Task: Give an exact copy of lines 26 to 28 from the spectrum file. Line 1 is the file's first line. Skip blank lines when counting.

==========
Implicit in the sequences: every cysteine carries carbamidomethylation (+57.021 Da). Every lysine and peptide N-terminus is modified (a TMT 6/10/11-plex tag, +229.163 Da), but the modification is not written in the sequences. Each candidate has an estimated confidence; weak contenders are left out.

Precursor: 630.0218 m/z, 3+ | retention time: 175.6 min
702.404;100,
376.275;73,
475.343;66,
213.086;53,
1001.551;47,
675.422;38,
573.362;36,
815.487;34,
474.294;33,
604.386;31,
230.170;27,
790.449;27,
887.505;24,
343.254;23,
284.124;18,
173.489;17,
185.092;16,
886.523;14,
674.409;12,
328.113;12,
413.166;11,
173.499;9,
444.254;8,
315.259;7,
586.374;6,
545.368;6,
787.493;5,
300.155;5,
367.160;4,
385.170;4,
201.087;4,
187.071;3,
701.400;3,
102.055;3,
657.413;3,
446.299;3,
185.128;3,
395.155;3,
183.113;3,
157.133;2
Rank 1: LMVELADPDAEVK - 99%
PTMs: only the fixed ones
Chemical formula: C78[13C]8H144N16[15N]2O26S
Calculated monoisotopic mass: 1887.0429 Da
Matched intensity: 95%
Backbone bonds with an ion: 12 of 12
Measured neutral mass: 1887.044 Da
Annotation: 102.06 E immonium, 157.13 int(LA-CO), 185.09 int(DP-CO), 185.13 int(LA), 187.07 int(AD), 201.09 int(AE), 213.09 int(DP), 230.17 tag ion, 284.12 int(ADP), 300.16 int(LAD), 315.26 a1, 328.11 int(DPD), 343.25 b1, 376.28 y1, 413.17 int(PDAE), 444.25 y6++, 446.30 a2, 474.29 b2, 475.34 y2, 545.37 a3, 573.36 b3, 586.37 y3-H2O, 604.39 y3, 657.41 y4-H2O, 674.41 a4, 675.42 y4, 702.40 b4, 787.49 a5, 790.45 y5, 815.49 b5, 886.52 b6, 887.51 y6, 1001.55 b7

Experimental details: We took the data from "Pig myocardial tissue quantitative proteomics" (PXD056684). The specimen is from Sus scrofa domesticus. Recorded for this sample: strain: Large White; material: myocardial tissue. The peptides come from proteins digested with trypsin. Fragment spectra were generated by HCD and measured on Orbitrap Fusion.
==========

315.259;7,
586.374;6,
545.368;6,